(Bloomberg) — Italy moved to nationalize the company that operates the country’s highway network in the highly-charged fallout from a deadly bridge collapse.

The billionaire Benetton family — the target of public blame for the disaster — is set to exit ownership of toll-road operator Autostrade per l’Italia SpA under the plan. Following all-night talks, Prime Minister Giuseppe Conte’s cabinet agreed to pursue the last-minute proposal while still threatening to revoke the company’s operating contracts.

The collapse of the 1960s-era Morandi Bridge in Genoa remains a vivid national tragedy, killing 43 people in August 2018 as cars and trucks plunged onto rail tracks and streets below. A ministerial commission argued that Autostrade underestimated the deterioration of the structure. The company rebuffed those claims, and the standoff had tested the stability of Italy’s government.

“We will have fairer and more transparent tolls, more efficiency, more checks and a safer system,” Conte said in a post on Facebook after a seven-hour cabinet meeting fueled by hamburgers, pizzas and croissants. “Public good won over consolidated private interests.”

The political stakes for Conte have been high. Canceling Autostrade’s highway contracts would have opened up the country to a potential multi-billion-euro lawsuit. At the same time, failing to adequately penalize the company and its owners over the disaster risked costing him the support of the Five Star Movement, the biggest party in his coalition.

Autostrade Spinoff

The deal foresees the gradual exit of the Benettons from Autostrade through a capital increase taken up by state lender Cassa Depositi e Prestiti SpA as well as direct sales of shares to investors. The company will then be spun off from its parent company Atlantia SpA and listed on the stock exchange. As an alternative, Atlantia could sell its stake in Autostrade directly to Cassa Depositi and institutional investors.

Italy’s economy and infrastructure ministers were asked to hammer out the details. If the agreement isn’t fully implemented, the government will revoke Autostrade’s contracts to operate toll roads in Italy, the cabinet said in a statement on Wednesday.

The threat of revocation will remain on the table until a deal is finalized, Luigi Di Maio, a senior Five Star figure and foreign minister, said in a Facebook post.

The government must ensure that if Autostrade is listed, “it must not be subject to market logic, but works to ensure investments and lower highway tolls,” he wrote, adding that Cassa Depositi “must bring with it healthy investors who have at heart the future of our infrastructure networks.”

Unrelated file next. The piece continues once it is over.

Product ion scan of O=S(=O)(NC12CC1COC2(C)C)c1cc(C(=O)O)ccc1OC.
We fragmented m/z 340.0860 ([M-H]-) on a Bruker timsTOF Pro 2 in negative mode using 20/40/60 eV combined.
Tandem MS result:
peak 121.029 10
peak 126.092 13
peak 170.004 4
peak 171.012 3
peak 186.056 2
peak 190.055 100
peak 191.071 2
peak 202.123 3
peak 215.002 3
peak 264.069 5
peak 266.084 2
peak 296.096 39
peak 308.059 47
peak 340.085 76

The Benettons will lose control of Autostrade by the end of September, while the family’s complete exit and the entry of the Italian state will require a year-long process, Economic Development Minister Stefano Patuanelli said to Italian news agency ANSA.

3,000 Kilometers

Created as part of Italy’s post-war reconstruction, Autostrade operates more than 3,000 kilometers (1,800 miles) of highways, which are funded by tolls on cars and trucks. The company is 88% owned by Atlantia, with small stakes held by Allianz SE and China’s Silk Road.

The future of Autostrade and its owner was at stake in the dispute. If it lost its operating contracts, the road operator had warned it could default on debt, which would in turn threaten Atlantia — the world’s biggest toll-road operator after its 2018 acquisition of rival Abertis.

The proposal is “very positive news” for Atlantia, Marco Opipari, an analyst at Fidentiis Equities, said in a note. “At this point it is clear that the government is willing to reach an agreement.”

Autostrade’s bonds due 2023 gained the most on record on Wednesday, rising 7.5 cents on the euro to 98 cents, the highest level since February, according to data compiled by Bloomberg.

Since the bridge drama, Atlantia lost more than 50% on the Milan stock exchange, with a value of 9.5 billion euros ($10.8 billion) as of the close on Tuesday. The shares jumped as much as 26% on Wednesday.

Under the plan, Autostrade would pay compensation of 3.4 billion euros related to the bridge collapse. The deal includes a reduction of tolls, increased penalties for further safety violations and an agreement to waive legal claims related to the reconstruction of the bridge.

Conte’s coalition was split over how to deal with the Benettons. Five Star had insisted on revoking the operating contracts or a full Benetton exit from Autostrade, while the center-left Democratic Party wanted the state to take a stake in the company.

(Updates with Conte comment in fourth paragraph)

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